Legal ethics: Advertising in an electronic age

Philip Slayton
Advertising by lawyers has long been a tricky issue in Canada. Once, it couldn’t be done at all — stopped by law society rules. Over the past few years, restrictions have been eased, bit by bit, province by province. Recently, the Competition Bureau of Canada suggested the situation still isn’t good enough and that almost any rules limiting advertising by professionals go beyond legitimate consumer protection. (More on the Competition Bureau later.)


We’re no longer just talking about that big sign on a building by the airport that has a law firm’s name in huge, illuminated red letters; or a personal-injury lawyer’s advertisement on the side of a bus; or the logo-included message placed by a Bay Street firm in the financial pages of a national newspaper proclaiming the number of mega-deals it did in 2007. We now live in a wonderful new electronic age. Welcome to advertising by lawyers on Google.

Here’s how Google advertising works. Pick a key word or phrase likely to be searched and that relates in some compelling way to the legal services you provide. Create an advertisement for those services that includes a link to your web site. Arrange with Google to have your advertisement appear in the shaded “sponsored links” section next to the search results that pop up when your chosen key words are searched. (It’s easy to do all of this online, at Your hope is that potential clients will be directed in this way to your practice.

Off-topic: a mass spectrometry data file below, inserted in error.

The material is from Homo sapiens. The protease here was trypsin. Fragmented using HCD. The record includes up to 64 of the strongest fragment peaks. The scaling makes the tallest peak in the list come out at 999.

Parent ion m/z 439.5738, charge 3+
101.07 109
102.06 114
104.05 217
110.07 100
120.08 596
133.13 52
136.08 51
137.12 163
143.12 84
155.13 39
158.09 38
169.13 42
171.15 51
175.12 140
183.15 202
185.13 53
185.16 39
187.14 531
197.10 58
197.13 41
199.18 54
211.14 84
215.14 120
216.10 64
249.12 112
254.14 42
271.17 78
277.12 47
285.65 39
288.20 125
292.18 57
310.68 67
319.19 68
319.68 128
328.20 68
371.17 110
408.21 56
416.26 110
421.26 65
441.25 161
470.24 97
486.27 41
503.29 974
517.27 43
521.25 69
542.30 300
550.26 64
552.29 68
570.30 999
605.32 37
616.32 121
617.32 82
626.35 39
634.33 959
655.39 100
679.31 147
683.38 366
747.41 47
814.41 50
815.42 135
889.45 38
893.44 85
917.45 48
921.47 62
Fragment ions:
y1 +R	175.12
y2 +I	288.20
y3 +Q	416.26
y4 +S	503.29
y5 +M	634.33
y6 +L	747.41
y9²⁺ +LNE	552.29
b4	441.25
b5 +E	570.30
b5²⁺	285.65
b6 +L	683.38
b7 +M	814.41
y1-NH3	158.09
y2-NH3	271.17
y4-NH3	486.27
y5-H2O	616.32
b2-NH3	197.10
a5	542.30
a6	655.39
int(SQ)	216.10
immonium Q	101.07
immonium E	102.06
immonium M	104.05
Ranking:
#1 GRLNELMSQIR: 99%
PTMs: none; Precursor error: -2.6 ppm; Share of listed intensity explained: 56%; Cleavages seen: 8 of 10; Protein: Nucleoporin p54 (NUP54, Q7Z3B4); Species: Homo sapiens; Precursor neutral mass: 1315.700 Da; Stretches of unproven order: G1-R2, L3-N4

How do you pay for Google advertising? This is the interesting part. You pay every time someone clicks on your sponsored link. How much do you pay? The price per click is set by an auction of search terms. When I checked the other day (on, I saw that if you want your advertisement to appear next to the search term “personal injury lawyer Michigan,” it will cost you US$65.85 every time someone clicks on your link. It’s US$47.74 for “automobile accident lawyers” and US$44.52 for “truck accident lawyers.”

A cursory survey of search terms and sponsored links shows that Canadian lawyers are starting to play this game. The search terms “province of Ontario personal injury lawyer” and “brain injury Canada” each produces one Canadian law firm. The term “immigration lawyers Canada” generates quite a long Canadian list, although some of the advertisers look to be consultants rather than law firms.

Whether or not a click produces business for the advertiser doesn’t matter; the advertiser pays anyway. This creates opportunity for the cyberspace equivalent of sending pizzas at midnight to the girlfriend who dumped you. Just spend the day clicking on the link of a law firm you don’t like and stick it with a big bill for nothing.